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Nine Centuries of ManManhood and Masculinity in Scottish History$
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Lynn Abrams and Elizabeth L. Ewan

Print publication date: 2017

Print ISBN-13: 9781474403894

Published to Edinburgh Scholarship Online: September 2017

DOI: 10.3366/edinburgh/9781474403894.001.0001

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A ‘Polite and Commercial People’? Masculinity and Economic Violence in Scotland, 1700–60

A ‘Polite and Commercial People’? Masculinity and Economic Violence in Scotland, 1700–60

Chapter:
(p.203) 10 A ‘Polite and Commercial People’? Masculinity and Economic Violence in Scotland, 1700–60
Source:
Nine Centuries of Man
Author(s):

Tawny Paul

Publisher:
Edinburgh University Press
DOI:10.3366/edinburgh/9781474403894.003.0011

Classical economic theory suggests that commerce played a central role in the growth of politeness and the decline of violence. This chapter complicates commerce’s role in the civilising process by exploring economic violence in eighteenth century Scotland. Economic violence is defined as constituting a range of physical and non-physical violent acts carried out against persons and property, and economic actions interpreted as forms of violence. Drawing examples from legal records and the debtors’ prison, it considers the intersections between masculinity, economy and interpersonal violence, structured particularly around notions of honour. It argues that violence played a functional role within eighteenth-century Scottish commerce, where it supported claims to masculine gender identity. Violence was not only the property of the crowd, used to defend customary rights, but was deployed by a range of different men, including the commercial middling sorts.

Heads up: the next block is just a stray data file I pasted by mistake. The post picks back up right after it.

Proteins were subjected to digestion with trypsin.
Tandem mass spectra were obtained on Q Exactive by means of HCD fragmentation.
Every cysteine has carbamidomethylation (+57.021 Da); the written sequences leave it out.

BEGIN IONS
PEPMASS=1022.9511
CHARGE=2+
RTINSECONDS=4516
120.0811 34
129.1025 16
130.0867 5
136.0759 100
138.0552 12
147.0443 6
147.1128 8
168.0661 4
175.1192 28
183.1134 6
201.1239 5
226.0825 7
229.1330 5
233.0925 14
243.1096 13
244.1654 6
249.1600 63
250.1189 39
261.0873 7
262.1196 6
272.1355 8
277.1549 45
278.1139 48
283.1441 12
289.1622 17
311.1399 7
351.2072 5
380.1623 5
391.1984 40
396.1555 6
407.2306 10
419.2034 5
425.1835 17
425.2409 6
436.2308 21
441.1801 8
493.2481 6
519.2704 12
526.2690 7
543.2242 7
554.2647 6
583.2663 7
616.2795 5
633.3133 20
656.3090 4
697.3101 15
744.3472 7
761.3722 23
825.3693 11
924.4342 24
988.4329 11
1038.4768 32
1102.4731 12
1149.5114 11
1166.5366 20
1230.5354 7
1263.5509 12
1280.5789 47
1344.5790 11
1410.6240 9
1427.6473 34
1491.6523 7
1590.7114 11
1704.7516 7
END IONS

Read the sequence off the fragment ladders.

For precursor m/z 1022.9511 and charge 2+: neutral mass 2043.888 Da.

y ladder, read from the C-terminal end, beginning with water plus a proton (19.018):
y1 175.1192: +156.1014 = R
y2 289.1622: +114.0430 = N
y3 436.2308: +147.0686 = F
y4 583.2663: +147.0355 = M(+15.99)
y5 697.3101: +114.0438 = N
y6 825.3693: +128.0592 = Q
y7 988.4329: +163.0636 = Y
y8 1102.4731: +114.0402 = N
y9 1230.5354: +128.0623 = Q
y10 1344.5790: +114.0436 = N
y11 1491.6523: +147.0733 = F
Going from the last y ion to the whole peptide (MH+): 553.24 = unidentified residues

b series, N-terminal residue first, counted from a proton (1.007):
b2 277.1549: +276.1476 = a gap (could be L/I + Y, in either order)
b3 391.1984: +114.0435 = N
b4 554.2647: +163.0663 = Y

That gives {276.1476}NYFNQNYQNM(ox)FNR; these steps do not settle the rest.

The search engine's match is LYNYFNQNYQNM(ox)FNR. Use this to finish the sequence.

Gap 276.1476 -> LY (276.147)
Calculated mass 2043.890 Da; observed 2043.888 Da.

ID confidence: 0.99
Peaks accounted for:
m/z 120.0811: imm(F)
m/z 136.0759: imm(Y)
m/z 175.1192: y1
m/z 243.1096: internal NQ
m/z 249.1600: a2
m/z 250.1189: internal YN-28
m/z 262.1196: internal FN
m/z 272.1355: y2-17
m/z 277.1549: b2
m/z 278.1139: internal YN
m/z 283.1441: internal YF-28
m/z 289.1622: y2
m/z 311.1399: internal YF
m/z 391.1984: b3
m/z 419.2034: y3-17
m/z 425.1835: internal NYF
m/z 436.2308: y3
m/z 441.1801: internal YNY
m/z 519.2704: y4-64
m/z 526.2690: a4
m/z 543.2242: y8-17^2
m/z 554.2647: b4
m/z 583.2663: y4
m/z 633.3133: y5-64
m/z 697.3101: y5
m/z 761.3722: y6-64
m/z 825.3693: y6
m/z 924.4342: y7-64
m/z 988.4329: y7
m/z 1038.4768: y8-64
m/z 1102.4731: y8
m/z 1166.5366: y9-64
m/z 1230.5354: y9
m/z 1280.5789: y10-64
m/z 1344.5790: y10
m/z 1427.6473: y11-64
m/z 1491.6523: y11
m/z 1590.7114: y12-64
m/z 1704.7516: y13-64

Keywords:   violence, politeness, civilising process, commerce, honour, middling sorts, masculinity, Scotland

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